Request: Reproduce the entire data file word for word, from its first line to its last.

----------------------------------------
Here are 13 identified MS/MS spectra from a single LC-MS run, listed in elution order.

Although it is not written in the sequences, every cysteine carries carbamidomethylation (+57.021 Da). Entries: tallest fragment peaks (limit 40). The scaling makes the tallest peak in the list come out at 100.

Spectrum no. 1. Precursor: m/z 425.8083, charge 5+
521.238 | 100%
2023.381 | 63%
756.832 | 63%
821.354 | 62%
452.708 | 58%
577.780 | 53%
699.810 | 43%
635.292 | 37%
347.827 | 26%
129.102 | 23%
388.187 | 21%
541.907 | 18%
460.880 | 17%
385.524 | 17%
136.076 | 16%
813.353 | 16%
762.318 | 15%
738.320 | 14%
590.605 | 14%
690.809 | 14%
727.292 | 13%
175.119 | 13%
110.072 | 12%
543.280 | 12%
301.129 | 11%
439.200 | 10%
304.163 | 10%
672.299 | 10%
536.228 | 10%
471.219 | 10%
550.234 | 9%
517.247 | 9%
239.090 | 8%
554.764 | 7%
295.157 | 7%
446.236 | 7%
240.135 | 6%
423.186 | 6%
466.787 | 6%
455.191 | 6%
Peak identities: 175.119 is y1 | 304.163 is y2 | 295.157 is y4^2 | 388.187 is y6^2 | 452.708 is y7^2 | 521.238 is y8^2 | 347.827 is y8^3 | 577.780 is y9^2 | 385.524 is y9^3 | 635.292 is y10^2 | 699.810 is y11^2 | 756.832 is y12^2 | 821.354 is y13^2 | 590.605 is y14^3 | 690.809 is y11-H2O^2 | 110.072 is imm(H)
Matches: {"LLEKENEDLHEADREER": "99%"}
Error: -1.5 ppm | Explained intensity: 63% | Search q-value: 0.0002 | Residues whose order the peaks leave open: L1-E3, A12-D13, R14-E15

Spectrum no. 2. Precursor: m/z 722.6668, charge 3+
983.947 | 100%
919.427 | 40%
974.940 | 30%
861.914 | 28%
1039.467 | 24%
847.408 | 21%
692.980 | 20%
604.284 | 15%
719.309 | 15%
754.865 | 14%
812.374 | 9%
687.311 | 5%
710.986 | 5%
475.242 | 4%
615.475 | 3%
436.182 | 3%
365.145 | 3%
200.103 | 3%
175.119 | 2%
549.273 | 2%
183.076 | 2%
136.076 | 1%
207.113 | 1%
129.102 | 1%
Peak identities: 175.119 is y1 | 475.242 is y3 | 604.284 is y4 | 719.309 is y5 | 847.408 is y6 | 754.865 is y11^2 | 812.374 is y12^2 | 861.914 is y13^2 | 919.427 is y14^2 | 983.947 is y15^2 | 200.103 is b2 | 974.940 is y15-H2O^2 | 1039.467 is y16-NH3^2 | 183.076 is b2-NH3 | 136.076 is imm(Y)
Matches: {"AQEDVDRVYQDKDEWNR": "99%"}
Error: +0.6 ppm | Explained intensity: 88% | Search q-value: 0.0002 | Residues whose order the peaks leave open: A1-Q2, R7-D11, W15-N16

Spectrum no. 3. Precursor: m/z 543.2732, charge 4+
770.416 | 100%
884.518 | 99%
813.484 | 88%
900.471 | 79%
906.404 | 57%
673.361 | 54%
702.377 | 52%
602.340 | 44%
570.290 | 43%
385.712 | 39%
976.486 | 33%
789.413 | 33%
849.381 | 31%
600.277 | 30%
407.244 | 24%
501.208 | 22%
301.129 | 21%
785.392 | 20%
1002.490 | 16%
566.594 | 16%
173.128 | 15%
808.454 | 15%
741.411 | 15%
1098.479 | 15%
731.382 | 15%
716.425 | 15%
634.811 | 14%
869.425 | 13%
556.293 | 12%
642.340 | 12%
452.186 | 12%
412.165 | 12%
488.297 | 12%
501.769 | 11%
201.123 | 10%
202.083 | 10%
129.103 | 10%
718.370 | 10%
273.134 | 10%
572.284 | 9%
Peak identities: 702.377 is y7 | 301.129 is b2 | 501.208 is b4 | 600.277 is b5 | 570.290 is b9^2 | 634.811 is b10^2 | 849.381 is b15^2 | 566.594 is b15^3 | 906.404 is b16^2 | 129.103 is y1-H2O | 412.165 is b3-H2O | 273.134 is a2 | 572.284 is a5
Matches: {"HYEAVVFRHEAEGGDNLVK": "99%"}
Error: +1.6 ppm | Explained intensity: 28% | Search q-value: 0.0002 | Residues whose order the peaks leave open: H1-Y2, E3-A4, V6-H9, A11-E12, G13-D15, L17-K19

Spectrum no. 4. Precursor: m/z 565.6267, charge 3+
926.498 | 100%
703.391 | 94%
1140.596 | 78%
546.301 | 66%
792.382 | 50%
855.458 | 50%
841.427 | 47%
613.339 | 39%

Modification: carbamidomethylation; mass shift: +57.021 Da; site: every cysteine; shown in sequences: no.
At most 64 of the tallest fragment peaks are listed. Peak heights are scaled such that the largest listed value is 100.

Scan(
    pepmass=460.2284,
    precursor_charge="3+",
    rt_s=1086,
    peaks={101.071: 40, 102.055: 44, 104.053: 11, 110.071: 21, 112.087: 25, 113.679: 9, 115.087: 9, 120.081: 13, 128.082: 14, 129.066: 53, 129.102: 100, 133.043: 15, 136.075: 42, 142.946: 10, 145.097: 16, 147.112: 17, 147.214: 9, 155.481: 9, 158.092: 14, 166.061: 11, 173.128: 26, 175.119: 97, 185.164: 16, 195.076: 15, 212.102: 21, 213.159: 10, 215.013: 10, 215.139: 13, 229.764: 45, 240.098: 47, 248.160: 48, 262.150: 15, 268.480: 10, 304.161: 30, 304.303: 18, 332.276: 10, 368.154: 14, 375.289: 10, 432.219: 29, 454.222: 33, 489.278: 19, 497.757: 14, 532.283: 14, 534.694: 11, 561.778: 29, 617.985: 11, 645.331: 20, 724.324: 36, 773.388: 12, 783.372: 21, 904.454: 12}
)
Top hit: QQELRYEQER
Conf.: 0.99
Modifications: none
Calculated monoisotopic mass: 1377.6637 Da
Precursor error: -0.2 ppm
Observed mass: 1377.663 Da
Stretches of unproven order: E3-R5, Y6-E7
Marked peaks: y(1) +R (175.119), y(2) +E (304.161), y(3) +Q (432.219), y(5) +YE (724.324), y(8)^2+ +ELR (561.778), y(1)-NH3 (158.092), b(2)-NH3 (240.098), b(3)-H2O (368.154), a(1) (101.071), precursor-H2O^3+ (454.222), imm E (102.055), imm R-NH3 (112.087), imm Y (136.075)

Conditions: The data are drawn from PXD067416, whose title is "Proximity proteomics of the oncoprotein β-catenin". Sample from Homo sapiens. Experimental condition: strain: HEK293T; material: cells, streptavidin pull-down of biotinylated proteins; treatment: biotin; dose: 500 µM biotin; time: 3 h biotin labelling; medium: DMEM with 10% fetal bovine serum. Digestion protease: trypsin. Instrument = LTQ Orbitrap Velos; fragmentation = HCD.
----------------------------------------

Here are 13 identified MS/MS spectra from a single LC-MS run, listed in elution order.

Although it is not written in the sequences, every cysteine carries carbamidomethylation (+57.021 Da). Entries: tallest fragment peaks (limit 40). The scaling makes the tallest peak in the list come out at 100.

Spectrum no. 1. Precursor: m/z 425.8083, charge 5+
521.238 | 100%
2023.381 | 63%
756.832 | 63%
821.354 | 62%
452.708 | 58%
577.780 | 53%
699.810 | 43%
635.292 | 37%
347.827 | 26%
129.102 | 23%
388.187 | 21%
541.907 | 18%
460.880 | 17%
385.524 | 17%
136.076 | 16%
813.353 | 16%
762.318 | 15%
738.320 | 14%
590.605 | 14%
690.809 | 14%
727.292 | 13%
175.119 | 13%
110.072 | 12%
543.280 | 12%
301.129 | 11%
439.200 | 10%
304.163 | 10%
672.299 | 10%
536.228 | 10%
471.219 | 10%
550.234 | 9%
517.247 | 9%
239.090 | 8%
554.764 | 7%
295.157 | 7%
446.236 | 7%
240.135 | 6%
423.186 | 6%
466.787 | 6%
455.191 | 6%
Peak identities: 175.119 is y1 | 304.163 is y2 | 295.157 is y4^2 | 388.187 is y6^2 | 452.708 is y7^2 | 521.238 is y8^2 | 347.827 is y8^3 | 577.780 is y9^2 | 385.524 is y9^3 | 635.292 is y10^2 | 699.810 is y11^2 | 756.832 is y12^2 | 821.354 is y13^2 | 590.605 is y14^3 | 690.809 is y11-H2O^2 | 110.072 is imm(H)
Matches: {"LLEKENEDLHEADREER": "99%"}
Error: -1.5 ppm | Explained intensity: 63% | Search q-value: 0.0002 | Residues whose order the peaks leave open: L1-E3, A12-D13, R14-E15

Spectrum no. 2. Precursor: m/z 722.6668, charge 3+
983.947 | 100%
919.427 | 40%
974.940 | 30%
861.914 | 28%
1039.467 | 24%
847.408 | 21%
692.980 | 20%
604.284 | 15%
719.309 | 15%
754.865 | 14%
812.374 | 9%
687.311 | 5%
710.986 | 5%
475.242 | 4%
615.475 | 3%
436.182 | 3%
365.145 | 3%
200.103 | 3%
175.119 | 2%
549.273 | 2%
183.076 | 2%
136.076 | 1%
207.113 | 1%
129.102 | 1%
Peak identities: 175.119 is y1 | 475.242 is y3 | 604.284 is y4 | 719.309 is y5 | 847.408 is y6 | 754.865 is y11^2 | 812.374 is y12^2 | 861.914 is y13^2 | 919.427 is y14^2 | 983.947 is y15^2 | 200.103 is b2 | 974.940 is y15-H2O^2 | 1039.467 is y16-NH3^2 | 183.076 is b2-NH3 | 136.076 is imm(Y)
Matches: {"AQEDVDRVYQDKDEWNR": "99%"}
Error: +0.6 ppm | Explained intensity: 88% | Search q-value: 0.0002 | Residues whose order the peaks leave open: A1-Q2, R7-D11, W15-N16

Spectrum no. 3. Precursor: m/z 543.2732, charge 4+
770.416 | 100%
884.518 | 99%
813.484 | 88%
900.471 | 79%
906.404 | 57%
673.361 | 54%
702.377 | 52%
602.340 | 44%
570.290 | 43%
385.712 | 39%
976.486 | 33%
789.413 | 33%
849.381 | 31%
600.277 | 30%
407.244 | 24%
501.208 | 22%
301.129 | 21%
785.392 | 20%
1002.490 | 16%
566.594 | 16%
173.128 | 15%
808.454 | 15%
741.411 | 15%
1098.479 | 15%
731.382 | 15%
716.425 | 15%
634.811 | 14%
869.425 | 13%
556.293 | 12%
642.340 | 12%
452.186 | 12%
412.165 | 12%
488.297 | 12%
501.769 | 11%
201.123 | 10%
202.083 | 10%
129.103 | 10%
718.370 | 10%
273.134 | 10%
572.284 | 9%
Peak identities: 702.377 is y7 | 301.129 is b2 | 501.208 is b4 | 600.277 is b5 | 570.290 is b9^2 | 634.811 is b10^2 | 849.381 is b15^2 | 566.594 is b15^3 | 906.404 is b16^2 | 129.103 is y1-H2O | 412.165 is b3-H2O | 273.134 is a2 | 572.284 is a5
Matches: {"HYEAVVFRHEAEGGDNLVK": "99%"}
Error: +1.6 ppm | Explained intensity: 28% | Search q-value: 0.0002 | Residues whose order the peaks leave open: H1-Y2, E3-A4, V6-H9, A11-E12, G13-D15, L17-K19

Spectrum no. 4. Precursor: m/z 565.6267, charge 3+
926.498 | 100%
703.391 | 94%
1140.596 | 78%
546.301 | 66%
792.382 | 50%
855.458 | 50%
841.427 | 47%
613.339 | 39%

Modification: carbamidomethylation; mass shift: +57.021 Da; site: every cysteine; shown in sequences: no.
At most 64 of the tallest fragment peaks are listed. Peak heights are scaled such that the largest listed value is 100.

Scan(
    pepmass=460.2284,
    precursor_charge="3+",
    rt_s=1086,
    peaks={101.071: 40, 102.055: 44, 104.053: 11, 110.071: 21, 112.087: 25, 113.679: 9, 115.087: 9, 120.081: 13, 128.082: 14, 129.066: 53, 129.102: 100, 133.043: 15, 136.075: 42, 142.946: 10, 145.097: 16, 147.112: 17, 147.214: 9, 155.481: 9, 158.092: 14, 166.061: 11, 173.128: 26, 175.119: 97, 185.164: 16, 195.076: 15, 212.102: 21, 213.159: 10, 215.013: 10, 215.139: 13, 229.764: 45, 240.098: 47, 248.160: 48, 262.150: 15, 268.480: 10, 304.161: 30, 304.303: 18, 332.276: 10, 368.154: 14, 375.289: 10, 432.219: 29, 454.222: 33, 489.278: 19, 497.757: 14, 532.283: 14, 534.694: 11, 561.778: 29, 617.985: 11, 645.331: 20, 724.324: 36, 773.388: 12, 783.372: 21, 904.454: 12}
)
Top hit: QQELRYEQER
Conf.: 0.99
Modifications: none
Calculated monoisotopic mass: 1377.6637 Da
Precursor error: -0.2 ppm
Observed mass: 1377.663 Da
Stretches of unproven order: E3-R5, Y6-E7
Marked peaks: y(1) +R (175.119), y(2) +E (304.161), y(3) +Q (432.219), y(5) +YE (724.324), y(8)^2+ +ELR (561.778), y(1)-NH3 (158.092), b(2)-NH3 (240.098), b(3)-H2O (368.154), a(1) (101.071), precursor-H2O^3+ (454.222), imm E (102.055), imm R-NH3 (112.087), imm Y (136.075)

Conditions: The data are drawn from PXD067416, whose title is "Proximity proteomics of the oncoprotein β-catenin". Sample from Homo sapiens. Experimental condition: strain: HEK293T; material: cells, streptavidin pull-down of biotinylated proteins; treatment: biotin; dose: 500 µM biotin; time: 3 h biotin labelling; medium: DMEM with 10% fetal bovine serum. Digestion protease: trypsin. Instrument = LTQ Orbitrap Velos; fragmentation = HCD.